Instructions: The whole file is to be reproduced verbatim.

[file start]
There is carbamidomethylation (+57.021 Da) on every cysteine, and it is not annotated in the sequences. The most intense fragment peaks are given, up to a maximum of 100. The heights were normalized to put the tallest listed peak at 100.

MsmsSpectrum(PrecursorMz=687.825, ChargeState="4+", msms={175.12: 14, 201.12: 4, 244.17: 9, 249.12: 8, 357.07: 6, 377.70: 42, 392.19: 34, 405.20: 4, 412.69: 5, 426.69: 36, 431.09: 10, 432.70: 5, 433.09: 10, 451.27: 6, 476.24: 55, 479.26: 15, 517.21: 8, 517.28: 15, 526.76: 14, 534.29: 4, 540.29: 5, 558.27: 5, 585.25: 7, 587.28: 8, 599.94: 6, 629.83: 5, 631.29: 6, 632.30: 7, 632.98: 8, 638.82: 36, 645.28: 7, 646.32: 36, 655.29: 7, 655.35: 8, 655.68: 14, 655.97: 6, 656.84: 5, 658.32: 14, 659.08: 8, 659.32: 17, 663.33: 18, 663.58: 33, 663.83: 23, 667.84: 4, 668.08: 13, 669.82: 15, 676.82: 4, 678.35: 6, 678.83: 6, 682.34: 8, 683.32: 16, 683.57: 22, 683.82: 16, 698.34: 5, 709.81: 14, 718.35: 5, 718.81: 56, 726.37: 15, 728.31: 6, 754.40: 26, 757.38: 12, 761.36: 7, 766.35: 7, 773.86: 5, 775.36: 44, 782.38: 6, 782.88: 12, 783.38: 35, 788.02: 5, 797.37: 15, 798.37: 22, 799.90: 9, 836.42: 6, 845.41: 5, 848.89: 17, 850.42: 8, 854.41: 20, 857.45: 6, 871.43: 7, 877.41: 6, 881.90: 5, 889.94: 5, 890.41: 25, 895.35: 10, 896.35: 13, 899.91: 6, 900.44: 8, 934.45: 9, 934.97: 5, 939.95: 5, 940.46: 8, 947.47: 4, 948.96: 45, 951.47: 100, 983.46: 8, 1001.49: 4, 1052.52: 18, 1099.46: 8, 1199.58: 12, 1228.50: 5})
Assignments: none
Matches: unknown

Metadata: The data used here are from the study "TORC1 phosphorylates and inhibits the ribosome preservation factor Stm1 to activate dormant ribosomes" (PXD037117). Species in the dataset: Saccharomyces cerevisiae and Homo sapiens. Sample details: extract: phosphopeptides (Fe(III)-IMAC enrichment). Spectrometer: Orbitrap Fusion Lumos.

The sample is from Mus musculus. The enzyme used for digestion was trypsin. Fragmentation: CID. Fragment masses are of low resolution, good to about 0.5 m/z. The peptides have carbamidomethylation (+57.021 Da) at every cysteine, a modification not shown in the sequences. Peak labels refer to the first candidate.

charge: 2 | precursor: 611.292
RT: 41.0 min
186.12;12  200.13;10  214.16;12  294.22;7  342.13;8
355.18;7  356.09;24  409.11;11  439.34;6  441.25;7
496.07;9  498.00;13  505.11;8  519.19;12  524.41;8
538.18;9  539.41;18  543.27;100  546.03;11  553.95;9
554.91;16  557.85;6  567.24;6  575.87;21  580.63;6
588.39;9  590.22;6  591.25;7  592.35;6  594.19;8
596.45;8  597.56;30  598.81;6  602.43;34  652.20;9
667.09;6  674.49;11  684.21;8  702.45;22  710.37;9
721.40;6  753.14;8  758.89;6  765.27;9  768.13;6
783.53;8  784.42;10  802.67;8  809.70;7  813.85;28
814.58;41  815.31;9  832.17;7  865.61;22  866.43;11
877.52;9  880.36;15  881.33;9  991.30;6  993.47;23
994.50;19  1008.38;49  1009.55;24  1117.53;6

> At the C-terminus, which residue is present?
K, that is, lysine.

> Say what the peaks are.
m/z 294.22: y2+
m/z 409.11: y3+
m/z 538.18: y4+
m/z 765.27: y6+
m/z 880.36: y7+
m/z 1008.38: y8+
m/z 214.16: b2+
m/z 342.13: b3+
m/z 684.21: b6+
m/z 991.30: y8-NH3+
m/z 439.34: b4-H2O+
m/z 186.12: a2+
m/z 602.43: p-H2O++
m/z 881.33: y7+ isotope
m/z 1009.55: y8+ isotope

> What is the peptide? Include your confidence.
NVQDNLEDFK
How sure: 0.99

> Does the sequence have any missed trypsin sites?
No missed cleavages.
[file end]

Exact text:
There is carbamidomethylation (+57.021 Da) on every cysteine, and it is not annotated in the sequences. The most intense fragment peaks are given, up to a maximum of 100. The heights were normalized to put the tallest listed peak at 100.

MsmsSpectrum(PrecursorMz=687.825, ChargeState="4+", msms={175.12: 14, 201.12: 4, 244.17: 9, 249.12: 8, 357.07: 6, 377.70: 42, 392.19: 34, 405.20: 4, 412.69: 5, 426.69: 36, 431.09: 10, 432.70: 5, 433.09: 10, 451.27: 6, 476.24: 55, 479.26: 15, 517.21: 8, 517.28: 15, 526.76: 14, 534.29: 4, 540.29: 5, 558.27: 5, 585.25: 7, 587.28: 8, 599.94: 6, 629.83: 5, 631.29: 6, 632.30: 7, 632.98: 8, 638.82: 36, 645.28: 7, 646.32: 36, 655.29: 7, 655.35: 8, 655.68: 14, 655.97: 6, 656.84: 5, 658.32: 14, 659.08: 8, 659.32: 17, 663.33: 18, 663.58: 33, 663.83: 23, 667.84: 4, 668.08: 13, 669.82: 15, 676.82: 4, 678.35: 6, 678.83: 6, 682.34: 8, 683.32: 16, 683.57: 22, 683.82: 16, 698.34: 5, 709.81: 14, 718.35: 5, 718.81: 56, 726.37: 15, 728.31: 6, 754.40: 26, 757.38: 12, 761.36: 7, 766.35: 7, 773.86: 5, 775.36: 44, 782.38: 6, 782.88: 12, 783.38: 35, 788.02: 5, 797.37: 15, 798.37: 22, 799.90: 9, 836.42: 6, 845.41: 5, 848.89: 17, 850.42: 8, 854.41: 20, 857.45: 6, 871.43: 7, 877.41: 6, 881.90: 5, 889.94: 5, 890.41: 25, 895.35: 10, 896.35: 13, 899.91: 6, 900.44: 8, 934.45: 9, 934.97: 5, 939.95: 5, 940.46: 8, 947.47: 4, 948.96: 45, 951.47: 100, 983.46: 8, 1001.49: 4, 1052.52: 18, 1099.46: 8, 1199.58: 12, 1228.50: 5})
Assignments: none
Matches: unknown

Metadata: The data used here are from the study "TORC1 phosphorylates and inhibits the ribosome preservation factor Stm1 to activate dormant ribosomes" (PXD037117). Species in the dataset: Saccharomyces cerevisiae and Homo sapiens. Sample details: extract: phosphopeptides (Fe(III)-IMAC enrichment). Spectrometer: Orbitrap Fusion Lumos.

The sample is from Mus musculus. The enzyme used for digestion was trypsin. Fragmentation: CID. Fragment masses are of low resolution, good to about 0.5 m/z. The peptides have carbamidomethylation (+57.021 Da) at every cysteine, a modification not shown in the sequences. Peak labels refer to the first candidate.

charge: 2 | precursor: 611.292
RT: 41.0 min
186.12;12  200.13;10  214.16;12  294.22;7  342.13;8
355.18;7  356.09;24  409.11;11  439.34;6  441.25;7
496.07;9  498.00;13  505.11;8  519.19;12  524.41;8
538.18;9  539.41;18  543.27;100  546.03;11  553.95;9
554.91;16  557.85;6  567.24;6  575.87;21  580.63;6
588.39;9  590.22;6  591.25;7  592.35;6  594.19;8
596.45;8  597.56;30  598.81;6  602.43;34  652.20;9
667.09;6  674.49;11  684.21;8  702.45;22  710.37;9
721.40;6  753.14;8  758.89;6  765.27;9  768.13;6
783.53;8  784.42;10  802.67;8  809.70;7  813.85;28
814.58;41  815.31;9  832.17;7  865.61;22  866.43;11
877.52;9  880.36;15  881.33;9  991.30;6  993.47;23
994.50;19  1008.38;49  1009.55;24  1117.53;6

> At the C-terminus, which residue is present?
K, that is, lysine.

> Say what the peaks are.
m/z 294.22: y2+
m/z 409.11: y3+
m/z 538.18: y4+
m/z 765.27: y6+
m/z 880.36: y7+
m/z 1008.38: y8+
m/z 214.16: b2+
m/z 342.13: b3+
m/z 684.21: b6+
m/z 991.30: y8-NH3+
m/z 439.34: b4-H2O+
m/z 186.12: a2+
m/z 602.43: p-H2O++
m/z 881.33: y7+ isotope
m/z 1009.55: y8+ isotope

> What is the peptide? Include your confidence.
NVQDNLEDFK
How sure: 0.99

> Does the sequence have any missed trypsin sites?
No missed cleavages.